3. Demanding system change with a Green New Deal

The last strategy takes inspiration from the US New Deal, which overhauled the economy and social services in the 1930s. The Green New Deal draws from this approach by demanding fundamental changes to the economic system and building support around a vision for the future to resolve trade-offs between economic, social and environmental policies.

The Green New Deal bundles climate action with green jobs, affordable housing and economic justice. Linking climate action to housing might seem unexpected, but in fact it’s central to goals of economic and social justice. It could also be a genius move to wrap housing into the growing political momentum behind climate agendas.

Each of these movements show how change can happen, even when governments are reluctant to take political risks. When communities build support around a vision for housing that works for all – including indigenous populations, people of colour and people living in poverty – they can forge a path for governments to follow.

Source: theconversation

Spain Is Latest Battleground for Global Affordable Housing

The effort by Spain’s Socialist government to control apartment rents in one of the developed world’s more buoyant real estate markets is off to a rocky start.

In May, two months after imposing a battery of rent-suppression measures for new leases, rents rose at a 7.5% annual pace, according to property website Idealista.com, which supplies data to Spain’s central bank. That was an acceleration from 6.6% in March when the measures were enacted.

The new rules for privately owned apartments in Spain’s $5.8 trillion home market were meant in part to counteract speculation and conversion into Airbnb-type rentals. Tourist flats now exceed a quarter of the sunny, beach-filled Andalucia market and total 18% in Catalonia, the region of Barcelona, Spain’s most visited city and a foreign-investor magnet, according to property website Fotocasa.

From Berlin to New York, governments are wrestling with how to keep tenants from being priced out of their neighborhoods. Fingers point at stagnant wage growth, moribund government support, international buyers and surging purchase prices. These are some of the hallmarks of 21st century urban housing markets, and they are proving to be an unprecedented challenge for governments struggling to fix them with regulations.

N.Y. Adopts Sweeping Tenant Protections on Rents, Evictions

Berlin is going even further than Spain, with plans to freeze rents for five years and give tenants the opportunity to demand reductions if rents are determined to be too high. German real estate stocks slid after the program was announced.

Similar measures are being contemplated across Europe and the world. In New York, state legislators just completed the biggest rewrite of rent regulations in decades, eliminating most tools landlords have used to raise regulated rents.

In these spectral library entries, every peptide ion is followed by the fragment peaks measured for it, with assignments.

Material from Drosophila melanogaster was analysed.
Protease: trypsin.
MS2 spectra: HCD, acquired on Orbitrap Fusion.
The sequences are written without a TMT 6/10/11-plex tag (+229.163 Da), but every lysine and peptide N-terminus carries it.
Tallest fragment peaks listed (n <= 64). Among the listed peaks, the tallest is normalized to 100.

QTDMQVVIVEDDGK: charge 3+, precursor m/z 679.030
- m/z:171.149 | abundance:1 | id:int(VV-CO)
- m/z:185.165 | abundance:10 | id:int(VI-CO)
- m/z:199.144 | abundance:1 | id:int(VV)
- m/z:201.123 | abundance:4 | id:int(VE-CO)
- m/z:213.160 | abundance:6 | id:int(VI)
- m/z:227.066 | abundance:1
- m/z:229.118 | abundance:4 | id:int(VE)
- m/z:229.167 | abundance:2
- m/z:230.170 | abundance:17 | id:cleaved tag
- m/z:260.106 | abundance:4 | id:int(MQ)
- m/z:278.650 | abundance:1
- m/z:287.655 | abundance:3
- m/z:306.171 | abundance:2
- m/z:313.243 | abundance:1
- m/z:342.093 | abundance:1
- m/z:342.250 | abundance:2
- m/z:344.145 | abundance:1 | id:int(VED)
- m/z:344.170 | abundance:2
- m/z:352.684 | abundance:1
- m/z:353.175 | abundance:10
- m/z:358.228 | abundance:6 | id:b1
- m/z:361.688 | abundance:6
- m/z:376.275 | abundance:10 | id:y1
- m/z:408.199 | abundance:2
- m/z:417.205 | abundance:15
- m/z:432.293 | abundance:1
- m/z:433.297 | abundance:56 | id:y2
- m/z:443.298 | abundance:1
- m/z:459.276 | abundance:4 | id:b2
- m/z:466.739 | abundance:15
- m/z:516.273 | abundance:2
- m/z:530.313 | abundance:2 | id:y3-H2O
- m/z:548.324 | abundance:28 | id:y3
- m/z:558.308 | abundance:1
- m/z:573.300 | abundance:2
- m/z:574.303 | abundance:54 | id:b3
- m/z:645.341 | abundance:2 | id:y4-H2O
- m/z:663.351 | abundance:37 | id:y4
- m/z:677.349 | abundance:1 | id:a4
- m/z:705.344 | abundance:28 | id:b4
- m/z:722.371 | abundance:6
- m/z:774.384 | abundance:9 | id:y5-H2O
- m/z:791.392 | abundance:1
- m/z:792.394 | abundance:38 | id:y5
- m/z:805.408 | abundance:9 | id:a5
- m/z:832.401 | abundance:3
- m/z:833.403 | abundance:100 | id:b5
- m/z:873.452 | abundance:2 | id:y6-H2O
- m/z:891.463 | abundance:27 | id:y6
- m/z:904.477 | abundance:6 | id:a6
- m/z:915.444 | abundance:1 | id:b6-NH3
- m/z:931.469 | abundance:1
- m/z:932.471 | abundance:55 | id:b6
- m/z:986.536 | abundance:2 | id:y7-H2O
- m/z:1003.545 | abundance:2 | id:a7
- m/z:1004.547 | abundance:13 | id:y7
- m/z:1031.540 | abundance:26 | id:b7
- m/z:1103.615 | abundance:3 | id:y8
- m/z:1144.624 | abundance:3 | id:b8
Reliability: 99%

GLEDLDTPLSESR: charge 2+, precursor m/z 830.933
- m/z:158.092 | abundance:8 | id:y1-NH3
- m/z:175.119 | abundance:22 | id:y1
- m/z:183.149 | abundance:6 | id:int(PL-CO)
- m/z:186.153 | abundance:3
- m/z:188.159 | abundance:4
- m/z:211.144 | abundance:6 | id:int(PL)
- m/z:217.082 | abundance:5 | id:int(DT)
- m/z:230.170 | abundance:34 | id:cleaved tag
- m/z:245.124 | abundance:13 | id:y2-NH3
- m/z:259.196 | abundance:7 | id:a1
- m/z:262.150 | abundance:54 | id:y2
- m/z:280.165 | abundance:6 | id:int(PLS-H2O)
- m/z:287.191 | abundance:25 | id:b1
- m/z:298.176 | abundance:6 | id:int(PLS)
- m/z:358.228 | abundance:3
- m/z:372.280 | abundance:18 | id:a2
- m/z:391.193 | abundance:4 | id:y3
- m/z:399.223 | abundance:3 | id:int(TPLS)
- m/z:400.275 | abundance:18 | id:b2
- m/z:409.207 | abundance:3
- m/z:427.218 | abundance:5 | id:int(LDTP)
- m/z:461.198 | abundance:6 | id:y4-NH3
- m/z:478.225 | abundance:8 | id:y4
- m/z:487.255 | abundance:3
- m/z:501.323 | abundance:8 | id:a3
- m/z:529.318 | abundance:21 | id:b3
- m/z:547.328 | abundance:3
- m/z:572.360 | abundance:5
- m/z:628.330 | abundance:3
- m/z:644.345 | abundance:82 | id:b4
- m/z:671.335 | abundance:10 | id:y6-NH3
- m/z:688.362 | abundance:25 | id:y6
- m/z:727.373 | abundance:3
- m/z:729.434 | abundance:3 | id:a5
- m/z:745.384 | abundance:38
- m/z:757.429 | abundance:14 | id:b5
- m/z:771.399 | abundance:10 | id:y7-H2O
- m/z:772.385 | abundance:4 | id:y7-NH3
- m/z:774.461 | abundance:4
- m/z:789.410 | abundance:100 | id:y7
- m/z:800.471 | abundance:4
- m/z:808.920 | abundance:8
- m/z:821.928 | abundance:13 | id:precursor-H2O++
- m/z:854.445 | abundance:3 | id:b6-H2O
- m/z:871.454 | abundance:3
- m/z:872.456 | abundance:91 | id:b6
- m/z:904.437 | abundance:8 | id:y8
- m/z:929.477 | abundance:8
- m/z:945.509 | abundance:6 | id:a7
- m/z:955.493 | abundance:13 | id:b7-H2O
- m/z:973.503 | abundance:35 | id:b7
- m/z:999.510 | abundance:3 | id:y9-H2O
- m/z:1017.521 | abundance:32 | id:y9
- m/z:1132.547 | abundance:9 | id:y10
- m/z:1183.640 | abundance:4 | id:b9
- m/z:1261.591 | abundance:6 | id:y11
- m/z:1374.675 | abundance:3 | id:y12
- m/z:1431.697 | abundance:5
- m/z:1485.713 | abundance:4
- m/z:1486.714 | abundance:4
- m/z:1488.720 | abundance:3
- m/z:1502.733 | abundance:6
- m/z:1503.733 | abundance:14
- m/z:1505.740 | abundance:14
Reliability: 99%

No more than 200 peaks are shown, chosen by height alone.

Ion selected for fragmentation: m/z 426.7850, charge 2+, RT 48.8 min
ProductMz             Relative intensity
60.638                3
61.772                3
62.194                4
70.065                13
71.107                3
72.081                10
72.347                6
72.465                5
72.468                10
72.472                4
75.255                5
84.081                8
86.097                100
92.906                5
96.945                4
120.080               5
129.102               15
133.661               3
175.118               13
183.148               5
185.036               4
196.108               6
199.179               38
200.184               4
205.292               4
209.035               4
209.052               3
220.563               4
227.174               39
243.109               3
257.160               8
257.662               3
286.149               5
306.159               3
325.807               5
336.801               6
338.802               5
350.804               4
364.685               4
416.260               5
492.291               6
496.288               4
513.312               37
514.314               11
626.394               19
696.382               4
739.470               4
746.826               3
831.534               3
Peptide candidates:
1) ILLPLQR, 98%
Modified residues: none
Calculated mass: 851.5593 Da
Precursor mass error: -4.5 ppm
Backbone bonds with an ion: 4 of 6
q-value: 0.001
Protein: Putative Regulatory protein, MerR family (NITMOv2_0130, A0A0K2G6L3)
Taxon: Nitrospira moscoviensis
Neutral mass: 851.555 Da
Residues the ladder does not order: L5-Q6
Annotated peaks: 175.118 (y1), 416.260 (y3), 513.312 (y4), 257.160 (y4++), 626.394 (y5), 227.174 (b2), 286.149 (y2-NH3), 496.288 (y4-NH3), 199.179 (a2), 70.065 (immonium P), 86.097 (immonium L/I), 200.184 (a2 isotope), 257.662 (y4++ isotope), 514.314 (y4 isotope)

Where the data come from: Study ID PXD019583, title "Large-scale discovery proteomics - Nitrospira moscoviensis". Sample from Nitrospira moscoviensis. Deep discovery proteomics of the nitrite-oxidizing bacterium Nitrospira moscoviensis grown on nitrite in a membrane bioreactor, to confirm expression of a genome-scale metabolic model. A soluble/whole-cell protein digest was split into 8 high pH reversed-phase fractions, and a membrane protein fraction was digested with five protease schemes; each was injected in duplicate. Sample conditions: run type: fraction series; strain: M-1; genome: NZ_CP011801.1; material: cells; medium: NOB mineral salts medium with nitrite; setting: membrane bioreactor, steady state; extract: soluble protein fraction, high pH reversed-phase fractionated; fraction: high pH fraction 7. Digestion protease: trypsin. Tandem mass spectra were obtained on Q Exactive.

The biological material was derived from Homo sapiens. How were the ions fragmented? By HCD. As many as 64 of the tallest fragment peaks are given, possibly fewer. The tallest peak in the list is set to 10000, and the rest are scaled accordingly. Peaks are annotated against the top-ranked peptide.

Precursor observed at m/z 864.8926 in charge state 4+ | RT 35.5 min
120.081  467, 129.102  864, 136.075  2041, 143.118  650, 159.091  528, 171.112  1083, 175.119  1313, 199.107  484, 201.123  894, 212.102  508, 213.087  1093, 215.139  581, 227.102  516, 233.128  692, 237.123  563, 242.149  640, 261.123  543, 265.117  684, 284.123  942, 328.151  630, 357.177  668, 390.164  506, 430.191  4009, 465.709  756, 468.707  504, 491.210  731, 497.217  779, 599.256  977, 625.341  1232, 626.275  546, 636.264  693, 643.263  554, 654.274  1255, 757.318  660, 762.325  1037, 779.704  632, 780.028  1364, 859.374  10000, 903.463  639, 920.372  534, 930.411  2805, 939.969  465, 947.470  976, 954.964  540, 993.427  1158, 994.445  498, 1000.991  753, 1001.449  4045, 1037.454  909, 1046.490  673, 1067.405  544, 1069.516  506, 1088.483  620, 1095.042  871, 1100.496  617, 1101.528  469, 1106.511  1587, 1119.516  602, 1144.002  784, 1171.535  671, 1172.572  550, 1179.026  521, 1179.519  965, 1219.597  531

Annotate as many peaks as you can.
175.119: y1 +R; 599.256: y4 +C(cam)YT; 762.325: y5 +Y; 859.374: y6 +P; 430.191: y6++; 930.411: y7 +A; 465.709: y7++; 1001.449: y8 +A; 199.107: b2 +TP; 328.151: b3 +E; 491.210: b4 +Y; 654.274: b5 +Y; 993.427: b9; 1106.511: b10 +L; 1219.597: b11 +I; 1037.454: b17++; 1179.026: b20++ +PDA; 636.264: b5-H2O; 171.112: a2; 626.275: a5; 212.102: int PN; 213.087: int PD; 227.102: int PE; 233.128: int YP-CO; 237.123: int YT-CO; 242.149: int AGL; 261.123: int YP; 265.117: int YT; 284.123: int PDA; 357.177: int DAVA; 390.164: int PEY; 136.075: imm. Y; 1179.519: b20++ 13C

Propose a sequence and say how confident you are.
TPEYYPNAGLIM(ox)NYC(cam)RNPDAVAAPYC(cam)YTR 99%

In Spain, the new rules limit annual rent increases for five years to the inflation rate, currently 0.8%. That’s not happy news for landlords, although after that period is over they can raise, or lower, them as they wish, in a new contract. The prices quoted by Idealista reflect what landlords are asking for in new contracts.

Berlin Plans Five-Year Rent Freeze Over Housing-Crunch Anger

Spain’s housing secretary Helena Beunza says rental rates will begin moderating as the state creates more affordable housing, and when new contracts kick in with the five-year caps, up from three years previously. The government is also devising new public-private partnerships and reference prices for tax deductions for landlords who don’t overcharge, she said in an interview. The new cap is seven years for institutional owners like Blackstone Group LP, which bought Spanish homes when the market was plagued by overbuilding.

“The big institutional investors are specialists, they’re opportunistic and will focus on where the outlook and conditions are most favorable,” said Joe Lovrics, who runs Citigroup Inc.’s Iberia markets desk in Madrid. “They look at these rules and say: ‘If this is permanent, we’ll look elsewhere.”’

In fact, the Development Ministry in Madrid plans more regulations. Economists are divided on whether the limits will backfire.

While some insist they will restrain hikes indefinitely, many say landlords will react by starting new contracts at higher initial rents, or converting more property into short-term Airbnb-type rentals, eliminating supply for permanent residents and driving up rents.

More Rules

“It’s a classic economics problem, but it doesn’t have a classic supply-and-demand solution,” said Alejandro Inurrieta, an economist who is writing a book on the country’s rental market. “In fact, the problem of runaway rents stems more from escalating home prices than people realize.”

In the Madrid region, for example, economists like Inurrieta say the 34% increase in home prices over the past three years is more to blame for the 33% hike in free-market rents. That’s because landlords push for returns to keep pace with the sales market, Inurrieta says. Would-be buyers are also forced into renting by the higher purchase prices.